Many contemporary studies cite deliberate practice, design thinking, optimum frame of mind or mental preparation as determinants of success, but some current research points in a different, and old school direction. In a recent Boston Globe Ideas article, The Truth About Grit, Jonah Lehrer traces success from Newton's apple/gravity observations to current research on the linkage between a flash of insight and the effort to document a theory or produce a successful result. He notes that the celebration of the "aha moment" often overshadows the goals, discipline, effort and stick-to-itiveness that is actually required for success.

In recent years, psychologists have come up with a term to describe this mental trait: grit. Although the idea itself isn't new - "Genius is 1 percent inspiration and 99 percent perspiration," Thomas Edison famously remarked - the researchers are quick to point out that grit isn't simply about the willingness to work hard. Instead, it's about setting a specific long-term goal and doing whatever it takes until the goal has been reached. It's always much easier to give up, but people with grit can keep going.

Lehrer reports that two research psychologists, Angela Duckworth, who has pioneered the study of grit at University of Pennsylvania, and Carol Dweck at Stanford University, have been simultaneously investigating these personality traits, attempting to answer questions like exactly what is the 'grit' personality trait, how do you isolate and measure it, and can grit be learned?

One of the main obstacles for scientists trying to document the influence of personality traits on achievement was that the standard definition of traits - attributes such as conscientiousness and extroversion - was rather vague. Duckworth began wondering if more narrowly defined traits might prove to be more predictive. She began by focusing on aspects of conscientiousness that have to do with "long-term stamina," such as maintaining a consistent set of interests, and downplayed aspects of the trait related to short-term self-control, such as staying on a diet. In other words, a gritty person might occasionally eat too much chocolate cake, but they won't change careers every year. "Grit is very much about the big picture," Duckworth says. "It's about picking a specific goal off in the distant future and not swerving from it."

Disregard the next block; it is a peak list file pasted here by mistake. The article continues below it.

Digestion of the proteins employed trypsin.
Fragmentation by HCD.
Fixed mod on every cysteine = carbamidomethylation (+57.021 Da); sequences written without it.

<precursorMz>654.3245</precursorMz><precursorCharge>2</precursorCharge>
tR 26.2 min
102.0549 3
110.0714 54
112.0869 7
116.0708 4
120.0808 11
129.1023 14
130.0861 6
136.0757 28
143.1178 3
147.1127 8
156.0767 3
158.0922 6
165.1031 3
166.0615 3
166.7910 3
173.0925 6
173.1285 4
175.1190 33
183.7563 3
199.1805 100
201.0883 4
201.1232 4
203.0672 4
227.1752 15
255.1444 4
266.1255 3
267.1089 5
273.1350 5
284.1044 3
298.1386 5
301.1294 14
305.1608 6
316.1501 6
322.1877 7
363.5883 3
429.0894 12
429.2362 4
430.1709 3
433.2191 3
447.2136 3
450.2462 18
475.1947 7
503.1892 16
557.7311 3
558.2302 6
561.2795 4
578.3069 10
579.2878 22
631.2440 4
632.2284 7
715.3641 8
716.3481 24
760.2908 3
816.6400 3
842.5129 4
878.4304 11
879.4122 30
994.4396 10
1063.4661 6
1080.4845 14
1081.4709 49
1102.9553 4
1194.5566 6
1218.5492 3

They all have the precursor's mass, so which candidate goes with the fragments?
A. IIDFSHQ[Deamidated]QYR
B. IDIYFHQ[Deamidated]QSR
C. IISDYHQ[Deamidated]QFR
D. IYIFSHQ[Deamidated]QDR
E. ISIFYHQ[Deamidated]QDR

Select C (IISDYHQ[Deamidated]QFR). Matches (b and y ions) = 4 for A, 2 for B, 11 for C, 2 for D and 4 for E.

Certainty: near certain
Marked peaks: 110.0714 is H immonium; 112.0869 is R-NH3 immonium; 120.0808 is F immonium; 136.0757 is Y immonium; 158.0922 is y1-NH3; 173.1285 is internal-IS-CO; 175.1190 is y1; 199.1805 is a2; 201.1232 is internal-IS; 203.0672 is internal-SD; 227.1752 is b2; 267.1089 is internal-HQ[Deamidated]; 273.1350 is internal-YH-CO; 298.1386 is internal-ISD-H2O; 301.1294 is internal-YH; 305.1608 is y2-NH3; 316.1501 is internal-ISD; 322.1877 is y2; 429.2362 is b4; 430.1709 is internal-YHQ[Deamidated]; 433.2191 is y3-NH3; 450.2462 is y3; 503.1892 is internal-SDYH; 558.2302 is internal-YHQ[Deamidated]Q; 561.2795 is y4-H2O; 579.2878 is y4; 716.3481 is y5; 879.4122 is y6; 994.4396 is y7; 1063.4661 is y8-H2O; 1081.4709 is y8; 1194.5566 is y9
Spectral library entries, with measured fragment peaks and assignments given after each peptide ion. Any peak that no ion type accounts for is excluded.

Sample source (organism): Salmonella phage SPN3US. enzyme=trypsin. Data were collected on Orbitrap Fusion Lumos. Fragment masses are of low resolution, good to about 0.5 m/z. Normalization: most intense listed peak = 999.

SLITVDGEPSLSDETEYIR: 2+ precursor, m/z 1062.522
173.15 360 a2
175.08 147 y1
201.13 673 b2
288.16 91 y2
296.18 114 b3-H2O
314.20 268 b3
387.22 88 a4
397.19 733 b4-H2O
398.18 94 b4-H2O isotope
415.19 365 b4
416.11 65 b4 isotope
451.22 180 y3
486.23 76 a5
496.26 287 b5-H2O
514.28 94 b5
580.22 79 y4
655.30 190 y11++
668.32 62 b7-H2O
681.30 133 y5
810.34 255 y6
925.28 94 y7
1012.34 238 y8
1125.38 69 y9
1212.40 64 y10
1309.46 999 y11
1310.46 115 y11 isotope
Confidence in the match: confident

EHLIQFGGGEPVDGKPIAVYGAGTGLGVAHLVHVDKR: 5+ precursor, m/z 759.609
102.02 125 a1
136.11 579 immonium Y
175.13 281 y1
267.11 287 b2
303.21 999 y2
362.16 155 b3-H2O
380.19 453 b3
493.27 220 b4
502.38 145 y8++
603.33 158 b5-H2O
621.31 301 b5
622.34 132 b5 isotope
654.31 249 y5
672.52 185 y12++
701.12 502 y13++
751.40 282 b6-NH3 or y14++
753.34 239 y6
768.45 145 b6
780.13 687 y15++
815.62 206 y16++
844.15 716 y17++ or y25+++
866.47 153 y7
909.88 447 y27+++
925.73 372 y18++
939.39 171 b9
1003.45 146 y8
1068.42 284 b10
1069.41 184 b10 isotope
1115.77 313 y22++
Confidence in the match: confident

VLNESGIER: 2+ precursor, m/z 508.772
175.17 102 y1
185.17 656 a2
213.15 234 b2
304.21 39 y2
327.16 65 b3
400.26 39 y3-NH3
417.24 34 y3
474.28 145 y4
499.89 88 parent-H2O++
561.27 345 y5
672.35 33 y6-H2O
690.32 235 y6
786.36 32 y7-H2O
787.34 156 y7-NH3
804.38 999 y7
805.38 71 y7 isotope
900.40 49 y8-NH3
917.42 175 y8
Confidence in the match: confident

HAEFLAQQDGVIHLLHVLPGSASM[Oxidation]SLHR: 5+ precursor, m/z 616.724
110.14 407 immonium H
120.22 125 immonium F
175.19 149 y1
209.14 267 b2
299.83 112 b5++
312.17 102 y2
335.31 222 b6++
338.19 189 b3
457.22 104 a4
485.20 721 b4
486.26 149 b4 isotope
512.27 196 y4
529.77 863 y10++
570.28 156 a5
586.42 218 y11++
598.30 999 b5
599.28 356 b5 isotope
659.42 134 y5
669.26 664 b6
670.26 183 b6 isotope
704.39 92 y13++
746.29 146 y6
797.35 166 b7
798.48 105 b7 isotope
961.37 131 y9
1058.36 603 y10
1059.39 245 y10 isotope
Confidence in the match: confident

As described by both researchers, benefits from a better understanding of grit would be first to provide additional tools, beyond conventional intelligence and achievement testing, for use in a wide variety of applications to more accurately predict future success. Take the survey yourself at to see how you measure up. The second benefit would be to provide a body of knowledge for educators to teach children the virtues of continuous effort. Dweck refers to this teaching effort as creating a "growth mindset" while Duckworth envisions educators teaching these skills to develop "a generation of grittier children." Key to these educational approaches is an emphasis on perseverance, combined with reinforcement of the basic hard work and degree of effort that leads to accomplishment.

An excellent example of a school that Duckworth and Dweck might envision is the Bronx KIPP (Knowledge is Power Program) Academy. In Malcolm Gladwell's new book, Outliers, he tells the story of the school's co-founder, David Levin, the students at KIPP, and the unexpected characteristics of high student performance from this school in one of the poorer neighborhoods in New York City. Since its beginning in 1994, it has become one of the most desirable public schools in the City based on graduate achievement, and despite, or perhaps because of, its innovative schedule resulting in an extra two thirds time in the classroom over other district schools. KIPP students attend daily classes until 5 pm, spend four-hours in class every other Saturday, and don't complete their school year until three weeks into July. Gladwell quotes Levin on how students have adapted to the addition of the summer part of the program:

"The beginning is hard," he went on. "By the end of the day they're restless. Part of it is endurance, part of it is motivation. Part of it is incentives and rewards and fun stuff. Part of it is good old-fashioned discipline. You throw all of that into the stew. We talk a lot here about grit and self control. The kids know what those words mean."

No doubt, these are the forerunners of the generation of grittier, and more successful, children that Angela Duckworth envisioned.